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Shy albatross Thalassarche cauta conservation under climate change

thesis
posted on 2024-03-01, 01:27 authored by Claire Mason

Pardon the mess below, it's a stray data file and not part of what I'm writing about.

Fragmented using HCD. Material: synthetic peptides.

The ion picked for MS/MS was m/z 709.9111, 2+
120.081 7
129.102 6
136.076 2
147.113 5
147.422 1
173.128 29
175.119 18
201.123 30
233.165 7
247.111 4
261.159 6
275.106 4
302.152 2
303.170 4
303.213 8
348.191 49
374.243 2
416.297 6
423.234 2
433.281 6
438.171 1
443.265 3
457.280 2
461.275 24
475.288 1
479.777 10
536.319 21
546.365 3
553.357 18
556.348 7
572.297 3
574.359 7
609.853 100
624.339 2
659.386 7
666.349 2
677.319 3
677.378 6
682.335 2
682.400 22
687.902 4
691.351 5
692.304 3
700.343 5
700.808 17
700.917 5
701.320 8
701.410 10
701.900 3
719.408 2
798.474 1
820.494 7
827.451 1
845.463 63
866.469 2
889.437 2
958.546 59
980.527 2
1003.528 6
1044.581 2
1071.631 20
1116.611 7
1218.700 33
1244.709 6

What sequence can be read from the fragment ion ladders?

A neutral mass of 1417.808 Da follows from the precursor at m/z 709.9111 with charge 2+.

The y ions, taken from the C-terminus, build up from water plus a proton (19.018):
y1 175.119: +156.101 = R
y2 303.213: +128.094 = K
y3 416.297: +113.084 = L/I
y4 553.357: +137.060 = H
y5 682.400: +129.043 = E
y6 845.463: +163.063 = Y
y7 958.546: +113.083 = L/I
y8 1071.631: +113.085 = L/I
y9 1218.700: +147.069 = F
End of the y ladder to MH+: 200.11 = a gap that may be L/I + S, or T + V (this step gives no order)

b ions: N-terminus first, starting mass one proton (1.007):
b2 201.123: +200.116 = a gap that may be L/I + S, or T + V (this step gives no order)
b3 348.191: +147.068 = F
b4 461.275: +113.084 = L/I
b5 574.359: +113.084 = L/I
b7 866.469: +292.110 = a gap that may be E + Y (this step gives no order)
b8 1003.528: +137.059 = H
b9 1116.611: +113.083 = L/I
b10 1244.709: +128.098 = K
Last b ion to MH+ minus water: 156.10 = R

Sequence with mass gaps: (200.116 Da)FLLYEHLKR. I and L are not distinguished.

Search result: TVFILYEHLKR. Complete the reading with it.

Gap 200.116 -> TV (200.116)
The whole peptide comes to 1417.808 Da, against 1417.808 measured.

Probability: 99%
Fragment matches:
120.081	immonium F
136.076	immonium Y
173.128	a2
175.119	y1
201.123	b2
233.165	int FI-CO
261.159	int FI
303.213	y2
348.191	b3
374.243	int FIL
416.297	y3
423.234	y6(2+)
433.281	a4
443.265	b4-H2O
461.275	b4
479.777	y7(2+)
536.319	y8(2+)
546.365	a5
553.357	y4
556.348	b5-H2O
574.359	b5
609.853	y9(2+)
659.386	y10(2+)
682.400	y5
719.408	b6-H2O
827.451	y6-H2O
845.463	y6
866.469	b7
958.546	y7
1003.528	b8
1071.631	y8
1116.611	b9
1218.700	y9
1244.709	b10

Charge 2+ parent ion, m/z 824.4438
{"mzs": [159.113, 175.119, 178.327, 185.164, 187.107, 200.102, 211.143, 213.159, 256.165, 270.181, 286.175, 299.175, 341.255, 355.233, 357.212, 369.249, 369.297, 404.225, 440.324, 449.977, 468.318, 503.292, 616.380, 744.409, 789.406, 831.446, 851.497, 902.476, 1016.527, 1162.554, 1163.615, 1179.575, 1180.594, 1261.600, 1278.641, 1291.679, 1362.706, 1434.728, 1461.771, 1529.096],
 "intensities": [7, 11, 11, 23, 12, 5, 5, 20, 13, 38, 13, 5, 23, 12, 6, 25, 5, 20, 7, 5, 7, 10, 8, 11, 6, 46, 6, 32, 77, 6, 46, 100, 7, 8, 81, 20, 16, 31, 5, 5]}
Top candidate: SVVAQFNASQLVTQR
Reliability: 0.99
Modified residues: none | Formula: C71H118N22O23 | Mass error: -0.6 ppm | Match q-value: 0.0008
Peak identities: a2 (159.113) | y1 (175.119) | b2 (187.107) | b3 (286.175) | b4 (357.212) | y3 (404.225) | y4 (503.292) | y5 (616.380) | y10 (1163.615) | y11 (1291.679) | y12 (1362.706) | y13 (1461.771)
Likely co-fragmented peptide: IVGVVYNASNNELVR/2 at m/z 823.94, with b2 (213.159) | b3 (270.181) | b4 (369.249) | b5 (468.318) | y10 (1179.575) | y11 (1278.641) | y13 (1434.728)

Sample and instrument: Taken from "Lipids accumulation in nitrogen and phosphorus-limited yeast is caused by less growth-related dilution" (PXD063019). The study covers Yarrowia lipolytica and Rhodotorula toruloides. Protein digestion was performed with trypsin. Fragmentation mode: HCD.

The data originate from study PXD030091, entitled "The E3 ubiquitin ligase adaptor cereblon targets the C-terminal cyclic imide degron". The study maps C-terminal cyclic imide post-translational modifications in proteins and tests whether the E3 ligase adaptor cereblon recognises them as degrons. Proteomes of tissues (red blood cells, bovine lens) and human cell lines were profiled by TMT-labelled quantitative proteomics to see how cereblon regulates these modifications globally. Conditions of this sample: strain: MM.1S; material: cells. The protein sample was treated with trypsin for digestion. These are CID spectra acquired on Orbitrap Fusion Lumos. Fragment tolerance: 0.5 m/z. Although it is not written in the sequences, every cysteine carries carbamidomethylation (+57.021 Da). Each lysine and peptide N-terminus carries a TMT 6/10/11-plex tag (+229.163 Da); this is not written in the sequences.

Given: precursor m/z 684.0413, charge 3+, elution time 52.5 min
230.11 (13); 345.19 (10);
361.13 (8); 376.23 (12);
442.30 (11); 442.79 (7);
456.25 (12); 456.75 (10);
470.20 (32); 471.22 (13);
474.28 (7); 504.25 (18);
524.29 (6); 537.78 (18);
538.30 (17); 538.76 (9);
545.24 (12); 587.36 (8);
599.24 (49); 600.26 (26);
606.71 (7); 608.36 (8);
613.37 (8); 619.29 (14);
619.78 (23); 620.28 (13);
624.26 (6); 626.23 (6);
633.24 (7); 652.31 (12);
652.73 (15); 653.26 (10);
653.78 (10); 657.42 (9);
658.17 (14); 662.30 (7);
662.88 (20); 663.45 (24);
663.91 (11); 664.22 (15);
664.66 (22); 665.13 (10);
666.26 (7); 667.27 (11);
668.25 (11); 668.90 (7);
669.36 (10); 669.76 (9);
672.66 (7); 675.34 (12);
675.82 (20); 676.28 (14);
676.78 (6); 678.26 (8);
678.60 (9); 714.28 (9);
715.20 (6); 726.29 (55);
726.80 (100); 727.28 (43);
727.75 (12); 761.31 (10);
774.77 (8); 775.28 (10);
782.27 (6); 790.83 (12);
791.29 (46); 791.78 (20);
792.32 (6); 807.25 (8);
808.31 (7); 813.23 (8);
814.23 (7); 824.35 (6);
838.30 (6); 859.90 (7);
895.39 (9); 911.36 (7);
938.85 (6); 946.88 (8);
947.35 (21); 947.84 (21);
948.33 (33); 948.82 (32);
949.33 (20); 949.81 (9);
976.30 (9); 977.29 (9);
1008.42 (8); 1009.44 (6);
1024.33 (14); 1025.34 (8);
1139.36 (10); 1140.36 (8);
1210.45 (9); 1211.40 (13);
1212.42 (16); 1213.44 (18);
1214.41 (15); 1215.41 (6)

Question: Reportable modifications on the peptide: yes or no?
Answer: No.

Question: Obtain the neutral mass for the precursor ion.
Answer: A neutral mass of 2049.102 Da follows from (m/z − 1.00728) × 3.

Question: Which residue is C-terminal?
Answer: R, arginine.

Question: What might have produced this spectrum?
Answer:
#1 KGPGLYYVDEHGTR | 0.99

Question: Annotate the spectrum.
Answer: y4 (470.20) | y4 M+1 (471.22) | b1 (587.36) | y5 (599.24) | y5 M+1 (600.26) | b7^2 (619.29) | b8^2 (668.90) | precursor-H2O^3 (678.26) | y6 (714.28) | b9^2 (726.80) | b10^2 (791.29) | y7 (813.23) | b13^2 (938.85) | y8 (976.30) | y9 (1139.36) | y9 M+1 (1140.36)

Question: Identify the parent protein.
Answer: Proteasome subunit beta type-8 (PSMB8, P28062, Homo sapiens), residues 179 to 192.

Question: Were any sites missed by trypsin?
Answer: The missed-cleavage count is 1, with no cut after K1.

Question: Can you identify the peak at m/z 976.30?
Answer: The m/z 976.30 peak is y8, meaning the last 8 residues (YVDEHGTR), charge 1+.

Human-induced climate change has caused adverse and irreversible impacts to nature and people globally. Alongside mitigation to limit warming, adaptation efforts are required to offset unavoidable negative impacts, reduce the hazards of extreme events, generate potential benefits, and maintain resilient and functioning ecosystems. One sector where adaptation progress is lagging is in wildlife conservation, with strong evidence that some species and populations will not be able to adapt to keep pace with the rapid changes occurring in their environments. Adaptation implementation depends on the capacity and effectiveness of governance and decision-making processes. For decision-makers, being equipped with compelling evidence of what is required, why it is required, and the feasibility of it being achieved is necessary to gain traction, support from leaders, and funding. Wildlife managers require an understanding of the climate-biology relationship to identify vulnerabilities and intervention opportunities that could meaningfully benefit populations. In this thesis, I contribute evidence required by managers to act to conserve a threatened species. The primary aim of this thesis is to advance understanding of the biological and ecological relationship between shy albatross (Thalassarche cauta) and climate variability and change, a major knowledge gap and likely the most threatening future process for the species. More broadly, this thesis aims to demonstrate the needs of wildlife conservation under climate change and exemplify an approach that can be used in other systems.